Colonial hangover or ethnic complexity?

The divide-and-rule administration tactics, although a legacy of the British colonial administration in Kenya, were polished under the Kenya African National Union regime. State appointments, budgetary allocations, and a distribution of public goodies appear to strictly follow the beacons of ethnic loyalty and closeness to state power. This manner of distributing the national cake is a major cause of the ethnic discontentment and, with the imperial powers of Kenya’s presidency, can be a harbinger for chaos. Figuratively speaking, communities that find themselves at the periphery of power mobilize against the status quo on the basis that it wants the plate to go around. “It is our turn to eat” is an oft-quoted maxim in Kenya’s campaigns.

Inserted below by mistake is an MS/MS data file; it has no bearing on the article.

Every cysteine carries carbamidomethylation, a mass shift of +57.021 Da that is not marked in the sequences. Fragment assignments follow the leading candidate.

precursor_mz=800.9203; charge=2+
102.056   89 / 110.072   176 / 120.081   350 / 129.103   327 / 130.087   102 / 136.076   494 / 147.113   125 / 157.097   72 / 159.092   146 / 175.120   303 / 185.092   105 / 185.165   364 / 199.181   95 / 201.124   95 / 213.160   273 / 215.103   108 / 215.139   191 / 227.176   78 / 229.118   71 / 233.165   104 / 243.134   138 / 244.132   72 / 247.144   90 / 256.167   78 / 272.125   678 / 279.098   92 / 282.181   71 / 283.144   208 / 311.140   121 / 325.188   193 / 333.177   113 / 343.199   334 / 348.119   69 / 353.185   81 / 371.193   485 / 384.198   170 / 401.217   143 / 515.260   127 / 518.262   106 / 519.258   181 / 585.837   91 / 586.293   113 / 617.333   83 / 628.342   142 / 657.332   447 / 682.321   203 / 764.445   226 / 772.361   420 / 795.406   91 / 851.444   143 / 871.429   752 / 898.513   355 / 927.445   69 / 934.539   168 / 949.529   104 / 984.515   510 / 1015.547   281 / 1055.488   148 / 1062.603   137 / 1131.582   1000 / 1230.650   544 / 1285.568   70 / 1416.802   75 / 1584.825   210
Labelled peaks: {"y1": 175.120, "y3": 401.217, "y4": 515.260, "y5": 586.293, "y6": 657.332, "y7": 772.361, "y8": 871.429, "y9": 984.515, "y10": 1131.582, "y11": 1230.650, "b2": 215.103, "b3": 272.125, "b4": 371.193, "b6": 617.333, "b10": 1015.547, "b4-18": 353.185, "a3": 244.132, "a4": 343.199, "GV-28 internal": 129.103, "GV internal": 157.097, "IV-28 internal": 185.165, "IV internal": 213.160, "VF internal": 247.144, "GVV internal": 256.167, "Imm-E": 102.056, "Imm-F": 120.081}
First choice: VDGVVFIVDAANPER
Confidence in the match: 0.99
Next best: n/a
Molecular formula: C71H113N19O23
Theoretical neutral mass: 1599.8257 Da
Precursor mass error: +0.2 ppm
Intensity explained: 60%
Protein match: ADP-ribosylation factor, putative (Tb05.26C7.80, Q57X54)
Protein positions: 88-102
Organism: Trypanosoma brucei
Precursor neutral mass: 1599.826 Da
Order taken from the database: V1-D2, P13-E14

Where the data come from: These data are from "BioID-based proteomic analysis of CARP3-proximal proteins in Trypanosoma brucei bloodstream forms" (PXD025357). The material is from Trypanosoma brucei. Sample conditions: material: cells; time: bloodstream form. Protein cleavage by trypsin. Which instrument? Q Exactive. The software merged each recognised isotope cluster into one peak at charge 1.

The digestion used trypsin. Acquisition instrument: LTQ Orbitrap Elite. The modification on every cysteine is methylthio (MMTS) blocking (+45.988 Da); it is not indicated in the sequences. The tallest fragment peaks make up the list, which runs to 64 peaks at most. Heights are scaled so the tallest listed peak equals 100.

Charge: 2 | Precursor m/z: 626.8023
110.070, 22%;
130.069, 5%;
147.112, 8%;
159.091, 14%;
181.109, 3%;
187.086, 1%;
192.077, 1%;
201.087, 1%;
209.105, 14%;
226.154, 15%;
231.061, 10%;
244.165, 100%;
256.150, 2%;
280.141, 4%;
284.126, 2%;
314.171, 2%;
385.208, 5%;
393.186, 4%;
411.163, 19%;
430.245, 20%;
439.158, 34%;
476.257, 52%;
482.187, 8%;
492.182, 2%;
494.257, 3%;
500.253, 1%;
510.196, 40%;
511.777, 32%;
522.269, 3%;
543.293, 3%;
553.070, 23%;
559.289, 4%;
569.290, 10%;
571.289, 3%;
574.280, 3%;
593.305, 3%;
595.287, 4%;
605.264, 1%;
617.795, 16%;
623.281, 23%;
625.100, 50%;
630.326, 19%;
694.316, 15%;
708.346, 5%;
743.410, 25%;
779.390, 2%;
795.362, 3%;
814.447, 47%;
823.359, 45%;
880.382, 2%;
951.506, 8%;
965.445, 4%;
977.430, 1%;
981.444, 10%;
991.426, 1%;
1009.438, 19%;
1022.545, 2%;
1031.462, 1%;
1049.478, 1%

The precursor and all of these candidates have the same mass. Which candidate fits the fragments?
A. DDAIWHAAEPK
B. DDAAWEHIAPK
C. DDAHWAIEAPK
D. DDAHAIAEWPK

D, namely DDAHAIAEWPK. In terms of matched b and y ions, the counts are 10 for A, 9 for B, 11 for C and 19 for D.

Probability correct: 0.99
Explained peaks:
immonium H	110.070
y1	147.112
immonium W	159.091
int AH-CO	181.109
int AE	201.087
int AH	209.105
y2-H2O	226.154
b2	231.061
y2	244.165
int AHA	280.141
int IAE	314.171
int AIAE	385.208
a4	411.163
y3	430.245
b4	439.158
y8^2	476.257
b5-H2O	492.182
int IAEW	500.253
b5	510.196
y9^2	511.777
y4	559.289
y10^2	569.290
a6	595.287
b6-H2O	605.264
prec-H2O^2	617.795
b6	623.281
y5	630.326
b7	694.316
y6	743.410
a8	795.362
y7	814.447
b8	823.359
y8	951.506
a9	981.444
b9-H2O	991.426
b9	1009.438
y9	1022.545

The communities feeling displaced and marginalized from the center of power by the Kibaki administration bandied together in the ODM against the government. When it lost the opportunity to stage a takeover, therefore, this was going to be painful and frustrating. If it had been through an illegitimate loss in the polls as has been alleged, the violence could only have been expected as a logical consequence of anger and frustration. Deep-seated anger against the Kikuyus, seen to have dominated power and the consumption of the national cake since Kenya’s independence in 1963, can no doubt be blamed for this eventuality. Although the Mau Mau war of independence was related to the Kikuyu uprising against the colonialists for their loss of land, the departing crown bequeathed a shamelessly exploitative and divisive state machinery to the new power elite under Jomo Kenyatta, a Kikuyu. With a relatively more educated working class and a better physical infrastructure inherited from the white administrators, Kenyatta capitalized on these advantages to make the Kikuyu a powerful and envied community in the country’s post-independence economic takeoff.